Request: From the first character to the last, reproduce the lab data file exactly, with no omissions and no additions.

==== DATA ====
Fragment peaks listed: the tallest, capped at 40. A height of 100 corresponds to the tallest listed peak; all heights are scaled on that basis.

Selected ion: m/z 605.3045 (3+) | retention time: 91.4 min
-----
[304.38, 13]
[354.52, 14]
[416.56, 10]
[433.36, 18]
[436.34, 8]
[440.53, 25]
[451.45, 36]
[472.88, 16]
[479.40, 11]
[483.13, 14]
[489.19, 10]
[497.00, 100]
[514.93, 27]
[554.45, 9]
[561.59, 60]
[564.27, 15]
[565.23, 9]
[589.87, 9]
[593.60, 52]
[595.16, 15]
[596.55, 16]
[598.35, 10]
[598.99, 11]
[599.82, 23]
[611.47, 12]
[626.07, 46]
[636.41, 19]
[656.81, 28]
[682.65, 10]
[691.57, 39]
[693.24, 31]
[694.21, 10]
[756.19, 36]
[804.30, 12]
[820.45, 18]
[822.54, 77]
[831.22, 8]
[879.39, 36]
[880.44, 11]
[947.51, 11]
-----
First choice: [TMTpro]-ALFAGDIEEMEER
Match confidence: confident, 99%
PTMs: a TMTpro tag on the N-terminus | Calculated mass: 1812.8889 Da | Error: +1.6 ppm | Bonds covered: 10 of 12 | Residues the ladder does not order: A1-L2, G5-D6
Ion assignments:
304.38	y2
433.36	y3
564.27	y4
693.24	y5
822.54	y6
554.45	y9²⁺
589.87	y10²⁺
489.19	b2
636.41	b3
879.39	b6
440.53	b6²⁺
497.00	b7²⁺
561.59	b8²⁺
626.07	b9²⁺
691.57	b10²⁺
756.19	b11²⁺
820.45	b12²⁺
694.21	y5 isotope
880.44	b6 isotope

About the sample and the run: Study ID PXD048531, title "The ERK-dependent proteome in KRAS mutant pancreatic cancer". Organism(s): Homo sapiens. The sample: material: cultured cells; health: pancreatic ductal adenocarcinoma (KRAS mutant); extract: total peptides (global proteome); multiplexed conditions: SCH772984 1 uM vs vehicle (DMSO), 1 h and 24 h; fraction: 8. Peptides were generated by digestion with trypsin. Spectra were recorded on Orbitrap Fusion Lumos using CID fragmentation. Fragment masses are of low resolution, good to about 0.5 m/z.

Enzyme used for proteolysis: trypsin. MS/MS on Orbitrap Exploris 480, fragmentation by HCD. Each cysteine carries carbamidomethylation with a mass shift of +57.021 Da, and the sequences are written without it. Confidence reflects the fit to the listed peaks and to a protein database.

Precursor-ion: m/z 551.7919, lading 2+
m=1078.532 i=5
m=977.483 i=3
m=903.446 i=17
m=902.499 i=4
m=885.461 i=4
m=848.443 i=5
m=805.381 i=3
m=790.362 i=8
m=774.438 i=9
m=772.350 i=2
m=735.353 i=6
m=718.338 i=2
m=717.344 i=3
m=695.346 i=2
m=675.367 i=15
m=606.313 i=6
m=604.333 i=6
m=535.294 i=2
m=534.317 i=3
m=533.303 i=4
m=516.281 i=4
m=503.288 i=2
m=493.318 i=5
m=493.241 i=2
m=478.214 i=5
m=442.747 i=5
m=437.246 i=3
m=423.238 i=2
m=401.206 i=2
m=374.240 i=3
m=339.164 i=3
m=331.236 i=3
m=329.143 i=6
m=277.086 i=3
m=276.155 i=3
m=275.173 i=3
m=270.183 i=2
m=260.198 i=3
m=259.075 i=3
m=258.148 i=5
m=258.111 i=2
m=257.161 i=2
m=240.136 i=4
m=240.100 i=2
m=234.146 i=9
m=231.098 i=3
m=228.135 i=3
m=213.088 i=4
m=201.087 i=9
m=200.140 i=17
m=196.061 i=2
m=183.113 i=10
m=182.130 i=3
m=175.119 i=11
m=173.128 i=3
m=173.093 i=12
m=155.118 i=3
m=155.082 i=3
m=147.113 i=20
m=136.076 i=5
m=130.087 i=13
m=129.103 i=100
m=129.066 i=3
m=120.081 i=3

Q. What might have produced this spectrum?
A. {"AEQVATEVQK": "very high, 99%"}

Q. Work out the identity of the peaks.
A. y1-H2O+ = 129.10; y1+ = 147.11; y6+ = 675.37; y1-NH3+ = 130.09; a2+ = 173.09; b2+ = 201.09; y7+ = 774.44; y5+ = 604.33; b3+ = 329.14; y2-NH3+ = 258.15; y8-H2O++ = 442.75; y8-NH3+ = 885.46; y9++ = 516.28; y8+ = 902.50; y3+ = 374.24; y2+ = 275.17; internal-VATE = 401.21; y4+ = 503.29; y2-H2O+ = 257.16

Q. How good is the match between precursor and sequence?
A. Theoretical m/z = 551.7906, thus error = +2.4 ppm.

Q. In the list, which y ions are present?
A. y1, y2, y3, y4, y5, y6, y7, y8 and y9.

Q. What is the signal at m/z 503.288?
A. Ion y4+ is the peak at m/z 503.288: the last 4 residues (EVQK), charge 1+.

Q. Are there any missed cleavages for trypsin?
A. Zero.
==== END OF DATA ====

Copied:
Fragment peaks listed: the tallest, capped at 40. A height of 100 corresponds to the tallest listed peak; all heights are scaled on that basis.

Selected ion: m/z 605.3045 (3+) | retention time: 91.4 min
-----
[304.38, 13]
[354.52, 14]
[416.56, 10]
[433.36, 18]
[436.34, 8]
[440.53, 25]
[451.45, 36]
[472.88, 16]
[479.40, 11]
[483.13, 14]
[489.19, 10]
[497.00, 100]
[514.93, 27]
[554.45, 9]
[561.59, 60]
[564.27, 15]
[565.23, 9]
[589.87, 9]
[593.60, 52]
[595.16, 15]
[596.55, 16]
[598.35, 10]
[598.99, 11]
[599.82, 23]
[611.47, 12]
[626.07, 46]
[636.41, 19]
[656.81, 28]
[682.65, 10]
[691.57, 39]
[693.24, 31]
[694.21, 10]
[756.19, 36]
[804.30, 12]
[820.45, 18]
[822.54, 77]
[831.22, 8]
[879.39, 36]
[880.44, 11]
[947.51, 11]
-----
First choice: [TMTpro]-ALFAGDIEEMEER
Match confidence: confident, 99%
PTMs: a TMTpro tag on the N-terminus | Calculated mass: 1812.8889 Da | Error: +1.6 ppm | Bonds covered: 10 of 12 | Residues the ladder does not order: A1-L2, G5-D6
Ion assignments:
304.38	y2
433.36	y3
564.27	y4
693.24	y5
822.54	y6
554.45	y9²⁺
589.87	y10²⁺
489.19	b2
636.41	b3
879.39	b6
440.53	b6²⁺
497.00	b7²⁺
561.59	b8²⁺
626.07	b9²⁺
691.57	b10²⁺
756.19	b11²⁺
820.45	b12²⁺
694.21	y5 isotope
880.44	b6 isotope

About the sample and the run: Study ID PXD048531, title "The ERK-dependent proteome in KRAS mutant pancreatic cancer". Organism(s): Homo sapiens. The sample: material: cultured cells; health: pancreatic ductal adenocarcinoma (KRAS mutant); extract: total peptides (global proteome); multiplexed conditions: SCH772984 1 uM vs vehicle (DMSO), 1 h and 24 h; fraction: 8. Peptides were generated by digestion with trypsin. Spectra were recorded on Orbitrap Fusion Lumos using CID fragmentation. Fragment masses are of low resolution, good to about 0.5 m/z.

Enzyme used for proteolysis: trypsin. MS/MS on Orbitrap Exploris 480, fragmentation by HCD. Each cysteine carries carbamidomethylation with a mass shift of +57.021 Da, and the sequences are written without it. Confidence reflects the fit to the listed peaks and to a protein database.

Precursor-ion: m/z 551.7919, lading 2+
m=1078.532 i=5
m=977.483 i=3
m=903.446 i=17
m=902.499 i=4
m=885.461 i=4
m=848.443 i=5
m=805.381 i=3
m=790.362 i=8
m=774.438 i=9
m=772.350 i=2
m=735.353 i=6
m=718.338 i=2
m=717.344 i=3
m=695.346 i=2
m=675.367 i=15
m=606.313 i=6
m=604.333 i=6
m=535.294 i=2
m=534.317 i=3
m=533.303 i=4
m=516.281 i=4
m=503.288 i=2
m=493.318 i=5
m=493.241 i=2
m=478.214 i=5
m=442.747 i=5
m=437.246 i=3
m=423.238 i=2
m=401.206 i=2
m=374.240 i=3
m=339.164 i=3
m=331.236 i=3
m=329.143 i=6
m=277.086 i=3
m=276.155 i=3
m=275.173 i=3
m=270.183 i=2
m=260.198 i=3
m=259.075 i=3
m=258.148 i=5
m=258.111 i=2
m=257.161 i=2
m=240.136 i=4
m=240.100 i=2
m=234.146 i=9
m=231.098 i=3
m=228.135 i=3
m=213.088 i=4
m=201.087 i=9
m=200.140 i=17
m=196.061 i=2
m=183.113 i=10
m=182.130 i=3
m=175.119 i=11
m=173.128 i=3
m=173.093 i=12
m=155.118 i=3
m=155.082 i=3
m=147.113 i=20
m=136.076 i=5
m=130.087 i=13
m=129.103 i=100
m=129.066 i=3
m=120.081 i=3

Q. What might have produced this spectrum?
A. {"AEQVATEVQK": "very high, 99%"}

Q. Work out the identity of the peaks.
A. y1-H2O+ = 129.10; y1+ = 147.11; y6+ = 675.37; y1-NH3+ = 130.09; a2+ = 173.09; b2+ = 201.09; y7+ = 774.44; y5+ = 604.33; b3+ = 329.14; y2-NH3+ = 258.15; y8-H2O++ = 442.75; y8-NH3+ = 885.46; y9++ = 516.28; y8+ = 902.50; y3+ = 374.24; y2+ = 275.17; internal-VATE = 401.21; y4+ = 503.29; y2-H2O+ = 257.16

Q. How good is the match between precursor and sequence?
A. Theoretical m/z = 551.7906, thus error = +2.4 ppm.

Q. In the list, which y ions are present?
A. y1, y2, y3, y4, y5, y6, y7, y8 and y9.

Q. What is the signal at m/z 503.288?
A. Ion y4+ is the peak at m/z 503.288: the last 4 residues (EVQK), charge 1+.

Q. Are there any missed cleavages for trypsin?
A. Zero.